Pertya sinensis Oliver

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Credits

Article from Bean's Trees and Shrubs Hardy in the British Isles

Recommended citation
'Pertya sinensis' from the website Trees and Shrubs Online (treesandshrubsonline.org/articles/pertya/pertya-sinensis/). Accessed 2019-12-07.

Genus

Other species in genus

    Glossary

    alternate
    Attached singly along the axis not in pairs or whorls.
    glabrous
    Lacking hairs smooth. glabrescent Becoming hairless.
    lanceolate
    Lance-shaped; broadest in middle tapering to point.
    midrib
    midveinCentral and principal vein in a leaf.
    ovate
    Egg-shaped; broadest towards the stem.

    References

    There are currently no active references in this article.

    Credits

    Article from Bean's Trees and Shrubs Hardy in the British Isles

    Recommended citation
    'Pertya sinensis' from the website Trees and Shrubs Online (treesandshrubsonline.org/articles/pertya/pertya-sinensis/). Accessed 2019-12-07.

    A deciduous bush 4 to 6 ft high, with glabrous, slender, ribbed branches. Leaves alternate on the shoots of the year, ovate-lanceolate, long and taper-pointed, 2 to 3 in. long, 34 to 1 in. wide, deep green, usually with one to three sharp teeth on each margin, but sometimes not toothed. On the year-old branches they are produced four to six together in rosette-like clusters from each joint, and are only half or less than half the size of the others, and without teeth. The leaves are either glabrous or have some small bristles on the midrib; stalks 18 in. or less long. Flower-heads pinkish purple, 12 in. across, surrounded by a series of oval, membranous, overlapping bracts; about a dozen are produced from the centre of each leaf cluster on the year-old shoots, each on a slender, slightly bristly stalk about 14 in. or more long. It flowers in June and July.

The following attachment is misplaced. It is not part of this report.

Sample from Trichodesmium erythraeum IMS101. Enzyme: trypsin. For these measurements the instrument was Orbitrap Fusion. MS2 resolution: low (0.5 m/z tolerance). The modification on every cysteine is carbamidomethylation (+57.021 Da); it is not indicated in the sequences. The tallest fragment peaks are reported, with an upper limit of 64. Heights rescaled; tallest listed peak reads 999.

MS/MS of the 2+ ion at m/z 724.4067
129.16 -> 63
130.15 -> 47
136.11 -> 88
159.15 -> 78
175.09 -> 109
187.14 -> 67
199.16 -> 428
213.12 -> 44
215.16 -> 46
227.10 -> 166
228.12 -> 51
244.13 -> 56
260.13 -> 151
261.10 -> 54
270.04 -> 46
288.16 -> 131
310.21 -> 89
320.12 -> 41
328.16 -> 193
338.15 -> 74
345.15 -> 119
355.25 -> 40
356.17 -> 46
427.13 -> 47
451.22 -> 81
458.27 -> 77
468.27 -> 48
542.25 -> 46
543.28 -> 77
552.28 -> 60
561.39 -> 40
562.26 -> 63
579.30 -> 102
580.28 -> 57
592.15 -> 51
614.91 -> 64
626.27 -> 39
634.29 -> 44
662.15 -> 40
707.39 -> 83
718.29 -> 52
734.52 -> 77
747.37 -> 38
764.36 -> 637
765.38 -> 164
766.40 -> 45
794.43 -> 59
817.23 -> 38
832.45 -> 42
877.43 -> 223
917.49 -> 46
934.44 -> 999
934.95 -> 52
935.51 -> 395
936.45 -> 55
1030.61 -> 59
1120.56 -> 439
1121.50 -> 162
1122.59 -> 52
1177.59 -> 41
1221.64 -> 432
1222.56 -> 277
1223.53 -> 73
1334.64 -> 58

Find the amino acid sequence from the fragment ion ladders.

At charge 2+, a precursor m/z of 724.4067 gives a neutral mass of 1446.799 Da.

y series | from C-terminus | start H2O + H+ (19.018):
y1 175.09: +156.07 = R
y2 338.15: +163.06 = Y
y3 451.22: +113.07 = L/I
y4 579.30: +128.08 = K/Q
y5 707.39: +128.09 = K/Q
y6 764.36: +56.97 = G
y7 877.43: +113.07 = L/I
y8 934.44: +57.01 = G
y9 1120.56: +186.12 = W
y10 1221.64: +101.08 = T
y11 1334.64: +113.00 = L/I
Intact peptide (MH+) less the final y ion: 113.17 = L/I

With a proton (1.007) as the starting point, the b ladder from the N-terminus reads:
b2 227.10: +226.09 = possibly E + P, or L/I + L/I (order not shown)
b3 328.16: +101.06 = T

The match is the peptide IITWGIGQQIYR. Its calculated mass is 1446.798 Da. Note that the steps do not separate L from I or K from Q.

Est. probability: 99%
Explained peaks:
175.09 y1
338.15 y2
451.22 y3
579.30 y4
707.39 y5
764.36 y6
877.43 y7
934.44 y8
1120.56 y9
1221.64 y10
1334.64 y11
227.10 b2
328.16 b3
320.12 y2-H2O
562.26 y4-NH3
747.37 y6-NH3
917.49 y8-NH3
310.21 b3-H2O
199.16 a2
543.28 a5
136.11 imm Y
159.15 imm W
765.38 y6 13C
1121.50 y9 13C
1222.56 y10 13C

Native of Hupeh, China; discovered by Henry in 1889, and introduced by Wilson in 1901 for Messrs Veitch. It is a neat shrub, but perhaps of more botanical than garden interest. The leaves have an intense, quassia-like bitterness. The chief interest of this shrub is in its being an addition to the few shrubby composites that are hardy in cultivation.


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